Let's explorer full text search related objects in SQL Server Management Studio. I assume you have already installed full text search on your SQL Server instance. Connect to the SQL Server Instance using SQL Server Management Studio. You can see the Full Text Catalogs folder under "Storage" folder inside your "DatabaseName". You can expand the "Databases" node in SSMS and then expand the specific database icon for which you are checking. Finally expand the "Storage" folder to get the "Full Text Catalogs" folders. If you want to create a new full text catalog then you can right click at this folder and choose the "New Full-Text Catalog…" option, but if you want to check existing full text catalogs then just expand the folder full-text catalogs under the storage node.
Once you have created a full text catalog then you can create a full text index for any table. Select the table for which you want to create the full text index. Right click on the table and select the "Full-Text Index" option, you will get another window to select "Define Full-Text Index…" option. Click this option to start creating a full-text index. You will get a wizard to create this index, just follow the wizard and enter appropriate values as needed. You can create only one full-text index on a table. A full-text index can be created on one or more character-based columns which have the below data types:
I will describe various generic use cases of the full text search feature that we do in our day to day job, like checking whether a database is enabled for full text search or not, how many catalogs are there in the database, etc. Although all databases are enabled for full text search after installing the full text search component, there is a possibility that somebody might have disabled this feature on a database and you will get the below error when checking the full text catalog.
Msg 15601, Level 16, State 1, Procedure sp_help_fulltext_catalogs, Line 7 [Batch Start Line 2] Full-Text Search is not enabled for the current database.
You can validate this by accessing the sys.databases table. There is a column "is_fulltext_enabled" in the sys.databases system table which we can see whether it is enabled for each database. If the output for your database returns a 1 it means full-text catalog is enabled whereas 0 shows it is disabled on the database.
--Check whether Full text Search is enabled on databases or not SELECT name as [DBName], is_fulltext_enabled FROM sys.databases GO
You can see all user databases are configured to use the full text search feature in the below screen.
Let me show you the default behavior of the full text search feature. I will create a new database and show whether the full text feature is enabled by default for this database. Have a look at below screen, I have created a database "Full_Text_Search" and then executed the query to check whether full text is enabled for this new database and we can see full text is enabled for the database.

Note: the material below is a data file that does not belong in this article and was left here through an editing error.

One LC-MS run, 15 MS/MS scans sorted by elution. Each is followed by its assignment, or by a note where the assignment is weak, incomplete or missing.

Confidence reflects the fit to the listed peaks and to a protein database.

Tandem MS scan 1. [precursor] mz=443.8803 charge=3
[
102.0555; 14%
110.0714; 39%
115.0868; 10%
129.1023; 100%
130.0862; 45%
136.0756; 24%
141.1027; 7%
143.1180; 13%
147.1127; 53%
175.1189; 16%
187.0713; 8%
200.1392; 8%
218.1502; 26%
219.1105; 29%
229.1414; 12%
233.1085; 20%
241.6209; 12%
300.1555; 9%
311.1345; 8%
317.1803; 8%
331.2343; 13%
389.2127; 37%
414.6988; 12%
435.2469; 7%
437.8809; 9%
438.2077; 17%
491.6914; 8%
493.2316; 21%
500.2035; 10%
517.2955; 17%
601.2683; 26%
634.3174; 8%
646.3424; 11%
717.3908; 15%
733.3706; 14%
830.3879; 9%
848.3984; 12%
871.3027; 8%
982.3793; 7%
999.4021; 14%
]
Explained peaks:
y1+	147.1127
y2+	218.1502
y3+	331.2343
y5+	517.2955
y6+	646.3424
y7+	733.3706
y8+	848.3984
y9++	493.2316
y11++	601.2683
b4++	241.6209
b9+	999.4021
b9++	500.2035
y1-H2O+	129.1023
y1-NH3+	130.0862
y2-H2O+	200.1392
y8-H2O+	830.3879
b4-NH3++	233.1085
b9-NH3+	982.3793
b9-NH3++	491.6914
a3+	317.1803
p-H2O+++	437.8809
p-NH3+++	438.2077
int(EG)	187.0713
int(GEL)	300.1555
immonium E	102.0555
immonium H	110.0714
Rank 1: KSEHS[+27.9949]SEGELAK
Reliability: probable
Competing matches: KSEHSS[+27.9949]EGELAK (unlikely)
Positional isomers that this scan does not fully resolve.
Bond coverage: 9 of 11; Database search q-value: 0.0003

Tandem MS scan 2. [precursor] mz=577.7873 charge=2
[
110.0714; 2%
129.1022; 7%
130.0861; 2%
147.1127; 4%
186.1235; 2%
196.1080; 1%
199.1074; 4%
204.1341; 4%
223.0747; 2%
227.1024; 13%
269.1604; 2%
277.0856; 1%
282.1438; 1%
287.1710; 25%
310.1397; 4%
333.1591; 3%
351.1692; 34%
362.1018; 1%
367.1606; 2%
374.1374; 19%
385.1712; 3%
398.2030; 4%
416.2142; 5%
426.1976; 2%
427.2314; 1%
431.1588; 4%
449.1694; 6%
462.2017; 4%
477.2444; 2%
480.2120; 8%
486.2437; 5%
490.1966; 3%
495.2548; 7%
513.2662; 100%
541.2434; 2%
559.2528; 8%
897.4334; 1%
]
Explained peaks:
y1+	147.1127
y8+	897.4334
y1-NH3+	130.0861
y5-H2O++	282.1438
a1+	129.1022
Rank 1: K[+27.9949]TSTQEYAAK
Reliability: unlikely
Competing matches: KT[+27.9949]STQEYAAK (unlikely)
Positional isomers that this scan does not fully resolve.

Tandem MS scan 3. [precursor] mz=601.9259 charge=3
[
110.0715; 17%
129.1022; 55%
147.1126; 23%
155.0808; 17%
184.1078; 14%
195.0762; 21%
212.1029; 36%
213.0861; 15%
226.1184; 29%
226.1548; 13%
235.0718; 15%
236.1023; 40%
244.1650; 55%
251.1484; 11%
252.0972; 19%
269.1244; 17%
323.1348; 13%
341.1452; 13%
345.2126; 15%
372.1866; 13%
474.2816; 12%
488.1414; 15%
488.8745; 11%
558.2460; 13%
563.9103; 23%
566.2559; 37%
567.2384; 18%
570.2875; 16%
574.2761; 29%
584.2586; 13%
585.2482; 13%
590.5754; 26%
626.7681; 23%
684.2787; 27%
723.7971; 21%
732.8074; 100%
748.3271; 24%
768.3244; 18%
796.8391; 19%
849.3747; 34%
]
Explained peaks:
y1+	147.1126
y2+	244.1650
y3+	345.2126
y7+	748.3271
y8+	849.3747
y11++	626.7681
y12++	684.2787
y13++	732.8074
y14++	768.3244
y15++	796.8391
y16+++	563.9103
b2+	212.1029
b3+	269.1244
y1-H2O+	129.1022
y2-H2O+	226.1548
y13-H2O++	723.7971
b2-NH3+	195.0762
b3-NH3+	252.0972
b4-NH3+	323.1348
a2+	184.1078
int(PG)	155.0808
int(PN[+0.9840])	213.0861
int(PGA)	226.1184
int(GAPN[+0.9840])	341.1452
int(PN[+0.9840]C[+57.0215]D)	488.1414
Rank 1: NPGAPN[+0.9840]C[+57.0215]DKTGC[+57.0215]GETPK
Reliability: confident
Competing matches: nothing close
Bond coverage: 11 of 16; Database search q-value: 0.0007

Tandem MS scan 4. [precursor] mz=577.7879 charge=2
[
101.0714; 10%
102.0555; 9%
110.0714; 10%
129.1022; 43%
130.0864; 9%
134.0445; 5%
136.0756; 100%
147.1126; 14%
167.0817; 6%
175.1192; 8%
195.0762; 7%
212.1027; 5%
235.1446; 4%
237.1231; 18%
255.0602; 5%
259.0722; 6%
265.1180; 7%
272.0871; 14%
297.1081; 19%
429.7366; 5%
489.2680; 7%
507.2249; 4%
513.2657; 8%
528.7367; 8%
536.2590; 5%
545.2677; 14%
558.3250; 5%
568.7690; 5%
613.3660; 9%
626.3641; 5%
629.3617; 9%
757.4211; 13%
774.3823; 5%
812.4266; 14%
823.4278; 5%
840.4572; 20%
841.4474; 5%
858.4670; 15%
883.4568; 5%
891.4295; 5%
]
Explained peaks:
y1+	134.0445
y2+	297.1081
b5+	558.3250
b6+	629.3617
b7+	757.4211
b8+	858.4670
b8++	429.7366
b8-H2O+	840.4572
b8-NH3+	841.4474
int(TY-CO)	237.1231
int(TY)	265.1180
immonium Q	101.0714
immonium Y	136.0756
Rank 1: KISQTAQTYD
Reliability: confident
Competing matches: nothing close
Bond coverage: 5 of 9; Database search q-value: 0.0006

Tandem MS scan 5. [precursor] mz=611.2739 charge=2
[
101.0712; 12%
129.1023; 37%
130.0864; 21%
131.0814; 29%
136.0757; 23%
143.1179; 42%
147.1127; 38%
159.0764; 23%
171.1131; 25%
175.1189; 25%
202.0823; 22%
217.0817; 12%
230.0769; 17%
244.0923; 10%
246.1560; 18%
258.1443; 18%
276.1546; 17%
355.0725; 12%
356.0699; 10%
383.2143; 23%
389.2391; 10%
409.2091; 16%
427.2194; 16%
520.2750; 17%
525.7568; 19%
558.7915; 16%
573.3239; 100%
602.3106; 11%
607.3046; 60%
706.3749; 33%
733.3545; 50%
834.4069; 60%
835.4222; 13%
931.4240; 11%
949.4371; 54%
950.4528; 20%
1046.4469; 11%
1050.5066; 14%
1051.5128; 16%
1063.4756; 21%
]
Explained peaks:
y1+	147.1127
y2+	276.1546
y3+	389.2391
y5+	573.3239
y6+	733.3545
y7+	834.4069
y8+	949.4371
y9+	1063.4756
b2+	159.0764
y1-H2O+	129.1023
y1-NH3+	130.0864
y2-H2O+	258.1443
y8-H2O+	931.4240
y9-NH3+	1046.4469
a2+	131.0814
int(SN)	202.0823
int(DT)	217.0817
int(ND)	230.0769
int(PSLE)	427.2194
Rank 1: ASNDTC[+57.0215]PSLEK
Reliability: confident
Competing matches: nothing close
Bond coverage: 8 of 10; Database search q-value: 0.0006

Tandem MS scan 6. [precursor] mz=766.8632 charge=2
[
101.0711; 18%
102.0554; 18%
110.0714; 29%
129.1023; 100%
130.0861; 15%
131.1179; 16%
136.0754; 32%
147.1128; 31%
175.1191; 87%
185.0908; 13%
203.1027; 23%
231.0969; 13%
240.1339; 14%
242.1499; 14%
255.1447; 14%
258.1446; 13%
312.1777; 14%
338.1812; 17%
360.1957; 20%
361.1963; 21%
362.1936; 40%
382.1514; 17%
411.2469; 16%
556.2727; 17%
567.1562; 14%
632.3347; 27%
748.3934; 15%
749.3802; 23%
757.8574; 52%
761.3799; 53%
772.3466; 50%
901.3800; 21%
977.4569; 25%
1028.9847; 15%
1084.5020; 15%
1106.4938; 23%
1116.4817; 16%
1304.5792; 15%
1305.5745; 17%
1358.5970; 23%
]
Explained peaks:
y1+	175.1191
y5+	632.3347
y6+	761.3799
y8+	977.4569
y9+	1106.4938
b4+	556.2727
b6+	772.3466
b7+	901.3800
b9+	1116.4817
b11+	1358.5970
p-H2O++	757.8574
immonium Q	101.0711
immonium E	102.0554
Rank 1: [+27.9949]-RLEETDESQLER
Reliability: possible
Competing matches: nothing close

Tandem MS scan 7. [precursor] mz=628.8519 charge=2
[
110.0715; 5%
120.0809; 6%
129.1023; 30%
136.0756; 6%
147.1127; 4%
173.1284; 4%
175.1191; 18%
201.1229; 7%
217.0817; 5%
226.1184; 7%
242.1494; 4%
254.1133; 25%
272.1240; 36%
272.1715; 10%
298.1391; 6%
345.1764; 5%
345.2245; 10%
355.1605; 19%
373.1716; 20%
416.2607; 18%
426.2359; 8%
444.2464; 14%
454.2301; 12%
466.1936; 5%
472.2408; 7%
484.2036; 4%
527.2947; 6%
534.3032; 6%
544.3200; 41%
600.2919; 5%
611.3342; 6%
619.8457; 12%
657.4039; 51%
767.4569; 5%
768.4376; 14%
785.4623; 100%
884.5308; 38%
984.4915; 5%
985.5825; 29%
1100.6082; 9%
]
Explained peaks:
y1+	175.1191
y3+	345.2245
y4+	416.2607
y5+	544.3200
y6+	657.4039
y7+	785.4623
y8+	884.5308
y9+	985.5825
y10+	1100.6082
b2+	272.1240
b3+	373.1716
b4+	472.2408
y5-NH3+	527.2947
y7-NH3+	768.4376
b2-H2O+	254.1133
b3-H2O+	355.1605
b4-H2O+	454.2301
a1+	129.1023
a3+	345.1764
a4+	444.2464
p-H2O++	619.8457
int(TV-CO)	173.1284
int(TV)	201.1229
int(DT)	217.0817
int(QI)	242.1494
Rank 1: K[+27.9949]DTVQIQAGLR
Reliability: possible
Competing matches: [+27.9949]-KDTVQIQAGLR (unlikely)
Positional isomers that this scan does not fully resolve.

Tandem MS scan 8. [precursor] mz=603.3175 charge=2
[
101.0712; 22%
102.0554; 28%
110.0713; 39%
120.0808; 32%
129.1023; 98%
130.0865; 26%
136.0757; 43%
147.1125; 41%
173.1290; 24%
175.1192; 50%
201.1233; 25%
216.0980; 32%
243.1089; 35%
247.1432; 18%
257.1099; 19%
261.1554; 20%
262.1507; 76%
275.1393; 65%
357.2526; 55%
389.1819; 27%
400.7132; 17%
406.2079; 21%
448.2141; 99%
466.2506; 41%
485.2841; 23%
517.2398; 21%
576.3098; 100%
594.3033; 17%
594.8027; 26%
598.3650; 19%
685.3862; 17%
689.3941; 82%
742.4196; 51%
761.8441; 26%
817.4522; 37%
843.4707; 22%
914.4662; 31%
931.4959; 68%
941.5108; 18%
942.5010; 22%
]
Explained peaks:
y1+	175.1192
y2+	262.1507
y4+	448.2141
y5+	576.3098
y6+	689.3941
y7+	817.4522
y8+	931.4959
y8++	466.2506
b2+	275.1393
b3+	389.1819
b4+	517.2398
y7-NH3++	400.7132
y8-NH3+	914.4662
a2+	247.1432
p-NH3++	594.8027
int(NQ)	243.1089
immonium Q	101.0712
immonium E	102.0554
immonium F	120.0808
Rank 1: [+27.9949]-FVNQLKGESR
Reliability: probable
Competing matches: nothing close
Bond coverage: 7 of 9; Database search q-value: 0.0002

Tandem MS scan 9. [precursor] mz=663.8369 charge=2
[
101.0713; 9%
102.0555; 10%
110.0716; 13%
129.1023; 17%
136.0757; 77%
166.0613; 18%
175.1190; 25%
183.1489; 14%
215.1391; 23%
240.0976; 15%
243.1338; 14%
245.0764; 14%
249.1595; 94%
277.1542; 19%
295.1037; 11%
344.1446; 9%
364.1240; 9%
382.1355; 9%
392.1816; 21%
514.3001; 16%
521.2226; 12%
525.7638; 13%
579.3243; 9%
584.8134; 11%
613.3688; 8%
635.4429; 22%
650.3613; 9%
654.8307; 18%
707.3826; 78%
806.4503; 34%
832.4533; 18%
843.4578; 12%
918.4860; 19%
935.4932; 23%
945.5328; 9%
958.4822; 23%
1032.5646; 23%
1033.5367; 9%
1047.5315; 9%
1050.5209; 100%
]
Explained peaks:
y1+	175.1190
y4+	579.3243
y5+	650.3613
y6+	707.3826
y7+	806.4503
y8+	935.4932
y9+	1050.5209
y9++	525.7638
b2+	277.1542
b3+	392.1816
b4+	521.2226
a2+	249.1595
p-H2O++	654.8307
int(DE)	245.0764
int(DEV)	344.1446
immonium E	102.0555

There are various system tables and views that support the full text search feature in SQL Server. They provide metadata and configuration information about all full text search related components. As an example, you want to check all full text catalogs created on a database. We can use one of system table sys.fulltext_catalogs to get this information. I have executed the below code on the database to get this detail.
--Check all Full text catalogs in a database SELECT * FROM sys.fulltext_catalogs GO
Here is the output.
One aspect of the full text search feature in SQL Server is it supports more than 50 languages. You can get a complete list of supported full text languages by accessing another system object sys.fulltext_languages. Each of the columns contained in the full-text index is associated with a Microsoft Windows locale identifier (LCID) that equates to a language that is supported by full-text search. For example, LCID 3082 equates to Spanish, and LCID 4100 equates to Chinese (Singapore).
--Check all supported full-text languages SELECT * FROM sys.fulltext_languages GO
You can see the output has two columns. One is LCID and the other is its respective language name that supports full text search.
Microsoft has a lot of useful system stored procedures to manage and access details about full text catalogs and indexes. Although most of these systems stored procedures are going to be deprecated in future versions of SQL Server and Microsoft suggests using the advanced functions and T-SQL statements to fulfill your requirements, but you can use some of them to get the details like I have demonstrated in below screenshots.
The below example shows all tables for which full text index is defined. We use system procedure sp_help_fulltext_tables to get this data. This system stored procedure returns a list of tables that are registered for full-text indexing.
Here, you can see similar details for full text catalogs using another system stored procedure sp_help_fulltext_catalogs. From here, you can get how many tables have full text indexes under this catalog, you can see it is showing 3 tables in the below screen.
Explore the Full Text Search feature if you have any requirement to get character-based data from a table. Stay tuned for more articles on this topic where I will be enabling this feature at instance and database level.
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Article Last Updated: 2021-05-27